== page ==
The trick is to convince readers that the message was conveyed via narrative and not via a textbook. Readers might not remember all of the relevant data supplied, but they will certainly remember a powerful story or compelling idea.

Organize the Key Features

Online articles are not the same as academic essays. This is a shift for my students as we take a break from more traditional essays to write contemporary articles.

What makes an article an article are the key features and formatting. I often see errors when it comes to the key features, so take extra care to make the article look credible and interesting.

The Headline or Title

Relay the main idea in the headline. Readers should know what the article is about from the headline itself. Quality articles are not clickbait or written in all caps. Use title case. ThoughtCo . has examples of title case headlines, but the gist is to capitalize all of the important words in a title. This is imperative in my class, and as a reader, I avoid articles with carelessly written headlines.

The Sub-headline or Subtitle

If the main idea is not clear in the headline, it should be clear in the subheadline. It should be written as a sentence instead of in title case. Subheadlines are not always necessary and only my more advanced writers actually do this.

The Body Headings

Most online readers have a limited attention span, and the headings help us focus on the important points while reading. For my students, it forces them to break up their main message or idea into sections.

The heading acts as a topic sentence. Each heading should clearly indicate what the following section will discuss. I prefer headings that use title case (like the headline), but there is flexibility on this one.

Articles include interesting photos with captions, and they both must directly connect to the message.

I ask my students to choose photos that have an impact. I should have an idea about the message of an article from the photos alone.

As a teacher, I am concerned with plagiarism and copyright laws when asking my students to produce articles. Use the chart provided by Lifehacker to make a decision on how to use a photo without violating copyright laws.

Merely crediting a photo when lifting it from the internet is not always enough. Tread carefully!

The Paragraphs

Creating short and sweet paragraphs is a lesser known rule in article writing. For online consumption, readers prefer paragraphs to be two to three sentences long; I advise five at most. Readers need the white space to refocus attention, especially when reading on devices.

This is a rule my students struggle with as they are used to longer academic essays with seven to eight sentence paragraphs. However, the medium is different in online reading, and writers benefit from crafting shorter paragraphs.

Ann Wylie offers tips for breaking up paragraphs into smaller chunks and notes, “ this is especially important online, where readers skim even more than they do in print. ” She offers handy tips for chunking paragraphs into smaller bits.

Re-Read and Revise

I will be honest and say that my students love to submit their first drafts as their final drafts. It is ridiculous to spend so much time crafting an article only to cast it aside without a thorough review.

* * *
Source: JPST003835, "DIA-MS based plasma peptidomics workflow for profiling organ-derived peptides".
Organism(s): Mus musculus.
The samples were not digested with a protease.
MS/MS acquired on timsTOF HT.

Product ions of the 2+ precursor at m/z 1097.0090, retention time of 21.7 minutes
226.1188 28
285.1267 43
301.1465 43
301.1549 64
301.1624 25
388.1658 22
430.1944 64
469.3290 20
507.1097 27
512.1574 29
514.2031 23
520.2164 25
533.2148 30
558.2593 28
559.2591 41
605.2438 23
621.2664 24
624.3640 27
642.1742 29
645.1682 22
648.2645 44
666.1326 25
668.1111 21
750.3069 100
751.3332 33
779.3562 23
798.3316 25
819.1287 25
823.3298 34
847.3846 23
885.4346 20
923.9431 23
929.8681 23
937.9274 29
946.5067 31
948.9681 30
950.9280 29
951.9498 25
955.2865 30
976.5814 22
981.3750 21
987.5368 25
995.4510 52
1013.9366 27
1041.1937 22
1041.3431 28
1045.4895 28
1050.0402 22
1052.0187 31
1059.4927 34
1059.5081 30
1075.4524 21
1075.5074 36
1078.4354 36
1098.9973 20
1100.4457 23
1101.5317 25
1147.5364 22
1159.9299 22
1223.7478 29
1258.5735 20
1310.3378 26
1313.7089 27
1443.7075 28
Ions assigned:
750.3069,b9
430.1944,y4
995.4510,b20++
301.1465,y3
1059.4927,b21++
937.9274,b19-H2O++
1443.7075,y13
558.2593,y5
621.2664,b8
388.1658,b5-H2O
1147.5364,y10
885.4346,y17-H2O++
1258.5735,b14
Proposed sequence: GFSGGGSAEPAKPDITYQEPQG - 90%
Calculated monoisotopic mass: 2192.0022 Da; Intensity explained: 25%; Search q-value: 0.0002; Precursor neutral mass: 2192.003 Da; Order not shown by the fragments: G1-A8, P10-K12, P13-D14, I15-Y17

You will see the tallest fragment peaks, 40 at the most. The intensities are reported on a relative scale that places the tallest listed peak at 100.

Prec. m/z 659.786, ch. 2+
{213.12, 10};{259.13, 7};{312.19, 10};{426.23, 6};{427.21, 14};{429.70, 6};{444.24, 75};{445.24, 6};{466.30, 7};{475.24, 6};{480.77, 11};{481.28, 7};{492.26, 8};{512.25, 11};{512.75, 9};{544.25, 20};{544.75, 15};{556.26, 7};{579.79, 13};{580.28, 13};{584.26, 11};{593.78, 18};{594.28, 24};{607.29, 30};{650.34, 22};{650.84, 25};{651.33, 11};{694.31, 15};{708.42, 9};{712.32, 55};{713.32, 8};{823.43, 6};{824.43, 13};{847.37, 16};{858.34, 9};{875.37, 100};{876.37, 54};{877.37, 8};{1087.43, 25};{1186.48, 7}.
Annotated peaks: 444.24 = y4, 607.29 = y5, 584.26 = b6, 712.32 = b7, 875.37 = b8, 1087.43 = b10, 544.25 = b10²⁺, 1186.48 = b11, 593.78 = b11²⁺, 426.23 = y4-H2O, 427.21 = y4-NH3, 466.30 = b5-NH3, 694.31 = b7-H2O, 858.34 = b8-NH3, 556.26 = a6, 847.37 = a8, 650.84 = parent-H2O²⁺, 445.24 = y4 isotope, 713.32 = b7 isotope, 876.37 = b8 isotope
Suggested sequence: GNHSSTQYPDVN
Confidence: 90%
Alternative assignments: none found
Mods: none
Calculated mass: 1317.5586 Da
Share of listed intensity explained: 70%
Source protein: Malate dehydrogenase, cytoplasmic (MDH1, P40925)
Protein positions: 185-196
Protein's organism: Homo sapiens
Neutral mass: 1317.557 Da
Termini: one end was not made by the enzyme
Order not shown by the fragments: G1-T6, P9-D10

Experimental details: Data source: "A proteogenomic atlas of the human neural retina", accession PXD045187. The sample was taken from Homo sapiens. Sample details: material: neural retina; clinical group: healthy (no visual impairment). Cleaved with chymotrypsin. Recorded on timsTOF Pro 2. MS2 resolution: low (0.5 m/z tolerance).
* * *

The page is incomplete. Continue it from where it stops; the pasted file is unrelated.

After finishing the first draft, the next step is to revise . Head back to the beginning of the article and re-read specifically examining how the idea is conveyed. Is the message clear? Is the evidence followed by an explicit tie-in to the main idea? Does the argument build?

During the first read , rearrange paragraphs, change any phrasing that seems awkward, and ensure each section supports the message. This first read is all about correcting the “flow” of the article.

After rearranging the flow of the article, head back for a second read . This time read aloud. The writer is the very first reader. Try to think like the audience. Finish up rearranging the ideas and the sections. Focus on the lead. Is it interesting? Does it relay the purpose? What about the conclusion? Is the idea still clear?

An article is nothing without a clear message.

Re-Read and Proofread

This is a separate step from the revision. This is when those pesky grammatical errors are tackled.

There are quite a few grammatical rules and errorless writing takes practice. However, the quality of an article is undeniably affected by careless grammatical issues.

Scribendi states: “ proofreading a paper is just as important as any other aspect of writing; in fact, the process is instrumental in getting your ideas across in an accessible and logical manner. ”

Admittedly, most of us are probably traumatized from sentence diagramming and endless worksheets on grammar from our time in school. Instead of asking my students to memorize a plethora of grammatical rules, I instead teach grammar in the context of writing.

Here are the most common errors:

Here are a few other easy improvements:

Effective writing takes practice, but it can be learned. Even after years of teaching writing, I still rely on a writing formula to convey my ideas.

I regularly tell my students that once they have mastered the writing formula, they will be able to quickly compose and edit articles and essays without added worry and stress.

Most importantly, the best writers are avid readers . There is no cheat sheet for improving as a writer that does not include beefing up a reading practice. Spend time cruising the internet for interesting articles that strongly convey a message.

Consume content to create content. Follow these steps. Rinse and repeat.

Class dismissed.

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Jennifer Osborne